The market deals extremely poorly with paradigm shifts or cycle changes. One reason for this is that there has been no need for any strategy except for the just-buy-the-dip mantra. This may have ended and that could be the best signal to the markets since the global financial crisis started. Sorry to be the messenger, but the only way for investors to understand risk and leverage is by having them lose money. Essentially then, the balance of this year could be an exercise in re-educating the market to long-lost concepts such as loss, risk, inter-market correlations and price discovery. We even predict that high-frequency trading systems will suffer, as will momentum-based trading and, most interestingly, long-only funds. Why? Because, at the end of the day, they are all built on the same premise: predictable policy actions, financial oppression and no true price discovery. We could be in for a summer of discontent as policy measures and markets return to try to search out a new paradigm. This will be good news for all us.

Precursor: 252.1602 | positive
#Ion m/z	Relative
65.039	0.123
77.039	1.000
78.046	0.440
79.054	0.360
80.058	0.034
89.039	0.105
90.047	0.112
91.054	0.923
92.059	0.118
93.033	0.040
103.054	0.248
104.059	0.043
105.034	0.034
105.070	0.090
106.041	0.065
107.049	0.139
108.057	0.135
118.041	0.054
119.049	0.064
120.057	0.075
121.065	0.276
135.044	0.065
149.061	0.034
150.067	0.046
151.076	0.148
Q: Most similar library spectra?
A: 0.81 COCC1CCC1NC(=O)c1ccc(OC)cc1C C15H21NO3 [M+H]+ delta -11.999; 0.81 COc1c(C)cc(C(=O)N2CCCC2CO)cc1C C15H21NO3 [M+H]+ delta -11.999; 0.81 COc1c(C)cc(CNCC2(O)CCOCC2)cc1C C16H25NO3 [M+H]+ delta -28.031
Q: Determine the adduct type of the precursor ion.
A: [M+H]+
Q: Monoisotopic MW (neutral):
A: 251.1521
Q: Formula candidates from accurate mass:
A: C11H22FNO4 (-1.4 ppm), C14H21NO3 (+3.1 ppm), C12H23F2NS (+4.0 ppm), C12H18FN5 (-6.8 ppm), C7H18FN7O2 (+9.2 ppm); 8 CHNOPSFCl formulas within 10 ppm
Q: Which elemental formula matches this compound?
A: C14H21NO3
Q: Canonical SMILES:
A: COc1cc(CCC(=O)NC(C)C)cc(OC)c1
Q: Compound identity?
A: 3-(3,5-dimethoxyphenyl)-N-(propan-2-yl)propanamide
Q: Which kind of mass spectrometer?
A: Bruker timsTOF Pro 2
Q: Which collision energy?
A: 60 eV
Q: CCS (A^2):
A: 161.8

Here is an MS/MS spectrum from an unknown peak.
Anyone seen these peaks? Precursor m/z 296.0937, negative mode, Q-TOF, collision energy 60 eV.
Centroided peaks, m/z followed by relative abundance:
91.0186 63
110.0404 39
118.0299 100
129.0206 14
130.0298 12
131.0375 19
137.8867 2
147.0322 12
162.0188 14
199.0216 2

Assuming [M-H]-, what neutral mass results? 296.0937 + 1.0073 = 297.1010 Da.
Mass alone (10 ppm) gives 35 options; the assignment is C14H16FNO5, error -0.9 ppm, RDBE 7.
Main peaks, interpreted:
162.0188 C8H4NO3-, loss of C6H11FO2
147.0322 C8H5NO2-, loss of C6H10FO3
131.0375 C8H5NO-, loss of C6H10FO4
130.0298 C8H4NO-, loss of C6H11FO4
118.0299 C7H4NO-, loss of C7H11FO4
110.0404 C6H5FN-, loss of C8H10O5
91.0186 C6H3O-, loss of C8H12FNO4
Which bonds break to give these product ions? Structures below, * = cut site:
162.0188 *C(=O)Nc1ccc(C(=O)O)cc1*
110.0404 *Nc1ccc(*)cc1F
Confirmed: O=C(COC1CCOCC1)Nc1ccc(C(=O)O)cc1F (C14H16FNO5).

Niall Ferguson recently remarked, "[Europe] is a politicial experiment gone wrong. The experiment was to see if Europeans could be forced into an even closer union - despite their wishes - by economic means, because the political means failed." In this brief clip, Lars Seier Christensen, co-CEO and co-founder of Saxo Bank, tells an audience at the Saxo #FXDebates in London that the eurozone will eventually break up as Brussels claims even more power from nation states. He warns investors that Cyprus was indeed a template for bail ins and that outright confiscatory wealth taxes, disguised as solidarity payments, could be used to raise funds. "The governments of Europe need money, and the private sector has it. It is as simple as that. Be very paranoid," he said, warning investors that the mattress may be a safer place to deposit money over the weekend than their bank accounts. "Frankly, it is a complete mess. And it is a mess that gets worse and worse every day," is how the outspoken truthiness begins, adding, "anyone with a rational view of the world now sees the currency collaboration as a historic failure that can lead to even further fatal consequences for Europe and the continent’s competitiveness vis-à-vis the rest of the world."